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At least we are safe from worm probes

Watchdogs of the federal government have again pulled us back from the brink of disaster, reining in a dangerous piece of technology that was outracing man's ability to control it.

For the indefinite future, probably until someone solves the deadly riddle and ends the threat to humanity posed by electronic "worm probes," the Consumer Product Safety Commission has outlawed the "Worm Getter" and ordered the recall of 83,000 of the devices.

The commission action was said to be consistent with the continuing obligation of Congress and the federal government to protect Americans from what are described as "dangerous products."

The family of worm probes, in which the "Worm Getter" is a new brand, all work on the idea that an electrical charge sent into the ground will bring worms to the surface.

The march of science that produced the worm probes was a service to fishermen, many of them interested in avoiding the backbreak of spading up the yard to collect earthworms for bait.

Effective as they may be in rendering worms ready and waiting for the baitbox, the scientific downside of the electronic worm probes summoned the federal government to protect its citizens from "dangerous products."

There's the prospect, it's reported, that the devices not only stun worms but will occasionally electrocute the human worm-probe users, especially those who may be standing on wet ground or touching exposed metal while the probe is stuck in the ground with the juice turned on.

In the announcement of the commission action statistics were submitted _ but without significant details _ in which it was said that 30 Americans had been killed by various types of worm probes in the past 20 years.

In a purely unofficial estimate, that toll of 1.5 deaths per year from worm probes is probably about the same as the number of Americans killed each year in hula-hoop accidents and maybe a shade lower than the number of Americans killed annually by falling pianos.

But it's obviously serious business, and the Consumer Product Safety Commission didn't just wake up to the danger of the worm probes and the killing of 1.5 Americans every year for the past 20 years.

The recall of the 83,000 "Worm Getters" followed the recall of several other brands of worm probes previously outlawed. Actually, officials for the commission acknowledged, there've been no deaths attributed to the "Worm Getter" but the known death rate in worm-probe accidents made it necessary to ban the "Worm Getter" along with all the others.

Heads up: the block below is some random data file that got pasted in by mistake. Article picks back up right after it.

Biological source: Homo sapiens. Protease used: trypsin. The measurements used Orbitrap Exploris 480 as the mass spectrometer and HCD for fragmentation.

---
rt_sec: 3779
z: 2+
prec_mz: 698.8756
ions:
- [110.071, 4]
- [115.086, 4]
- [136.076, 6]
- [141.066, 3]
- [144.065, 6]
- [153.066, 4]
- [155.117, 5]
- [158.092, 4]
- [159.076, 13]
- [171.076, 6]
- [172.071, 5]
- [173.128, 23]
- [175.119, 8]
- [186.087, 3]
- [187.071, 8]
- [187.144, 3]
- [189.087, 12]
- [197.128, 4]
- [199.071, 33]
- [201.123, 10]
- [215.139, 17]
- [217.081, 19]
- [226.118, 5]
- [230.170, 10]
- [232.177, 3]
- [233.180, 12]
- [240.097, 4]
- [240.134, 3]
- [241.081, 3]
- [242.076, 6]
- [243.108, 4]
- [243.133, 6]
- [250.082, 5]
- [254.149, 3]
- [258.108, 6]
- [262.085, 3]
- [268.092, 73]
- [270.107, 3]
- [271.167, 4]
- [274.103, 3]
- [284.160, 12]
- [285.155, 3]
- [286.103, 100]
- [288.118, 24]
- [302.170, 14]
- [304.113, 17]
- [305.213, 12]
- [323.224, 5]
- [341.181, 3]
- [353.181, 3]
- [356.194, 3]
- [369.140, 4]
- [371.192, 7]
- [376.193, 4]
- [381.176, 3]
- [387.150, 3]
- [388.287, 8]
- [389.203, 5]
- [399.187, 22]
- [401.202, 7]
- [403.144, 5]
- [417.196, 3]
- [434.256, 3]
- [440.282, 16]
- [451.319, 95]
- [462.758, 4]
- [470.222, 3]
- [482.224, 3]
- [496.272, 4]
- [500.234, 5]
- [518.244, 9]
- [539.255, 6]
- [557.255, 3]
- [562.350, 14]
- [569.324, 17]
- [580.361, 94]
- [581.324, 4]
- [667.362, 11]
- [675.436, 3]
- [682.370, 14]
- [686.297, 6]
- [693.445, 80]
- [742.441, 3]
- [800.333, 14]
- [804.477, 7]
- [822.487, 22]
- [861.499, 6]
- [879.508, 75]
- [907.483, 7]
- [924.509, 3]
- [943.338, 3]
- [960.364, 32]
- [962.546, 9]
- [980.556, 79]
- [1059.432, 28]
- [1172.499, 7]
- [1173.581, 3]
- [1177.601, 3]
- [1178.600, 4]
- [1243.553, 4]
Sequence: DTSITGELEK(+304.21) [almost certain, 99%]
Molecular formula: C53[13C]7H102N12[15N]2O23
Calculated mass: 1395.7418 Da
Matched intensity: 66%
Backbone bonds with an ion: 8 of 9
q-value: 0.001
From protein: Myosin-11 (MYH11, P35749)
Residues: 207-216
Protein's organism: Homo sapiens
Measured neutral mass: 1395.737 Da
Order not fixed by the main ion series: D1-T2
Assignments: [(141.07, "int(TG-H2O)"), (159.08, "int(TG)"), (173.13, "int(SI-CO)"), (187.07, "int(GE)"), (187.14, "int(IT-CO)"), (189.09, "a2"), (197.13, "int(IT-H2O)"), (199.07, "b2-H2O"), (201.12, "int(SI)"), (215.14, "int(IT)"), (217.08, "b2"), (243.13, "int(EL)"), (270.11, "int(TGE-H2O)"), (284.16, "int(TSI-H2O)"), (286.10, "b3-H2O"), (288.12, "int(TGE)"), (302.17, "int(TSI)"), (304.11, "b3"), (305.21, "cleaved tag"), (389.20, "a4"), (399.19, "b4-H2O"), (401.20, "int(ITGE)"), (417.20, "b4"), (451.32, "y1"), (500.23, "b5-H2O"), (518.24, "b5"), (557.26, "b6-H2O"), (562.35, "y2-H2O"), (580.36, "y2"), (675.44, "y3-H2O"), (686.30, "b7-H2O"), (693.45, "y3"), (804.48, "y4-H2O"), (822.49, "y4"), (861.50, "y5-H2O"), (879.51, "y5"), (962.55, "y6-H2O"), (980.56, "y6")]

Ken Giles, a spokesman for the Consumer Product Safety Commission, was quoted as suggesting that some day a safe worm probe might be produced. But, he said, the agency knows of no such device yet built.

It's comforting, of course, that the commission, acting within the laws passed by Congress, has stepped in to protect all Americans from worm probes. It's also another illustration of the wild turn of logic in American government and the American political system.

Action authorized by Congress has been taken against a product regarded as a dangerous threat to all Americans because 30 people have been killed in 20 years, a rate of 1.5 deaths a year.

In that same time, an estimated 480,000 Americans have been killed by handguns, a death rate of about 24,000 a year, while Congress has bowed to a well-financed national lobby of gun nuts and has done nothing to enact adequate gun-control legislation.

It is a tragedy of misgovernment that the nation's legislative branch _ with a historic nod of approval from recent occupants of the White House _ can tend to the dangers of worm probes and ignore the flood of weapons that threatens every home and family in the nation.

The outlawing of worm probes while most elected officials of the federal government maintain an indifference to the handgun slaughter is useful in one way: It proves yet another time the contempt with which most of those officials regard the Americans who elect them and pay for their keep.

Leonard E. Larsen writes commentaries for Scripps Howard News Service.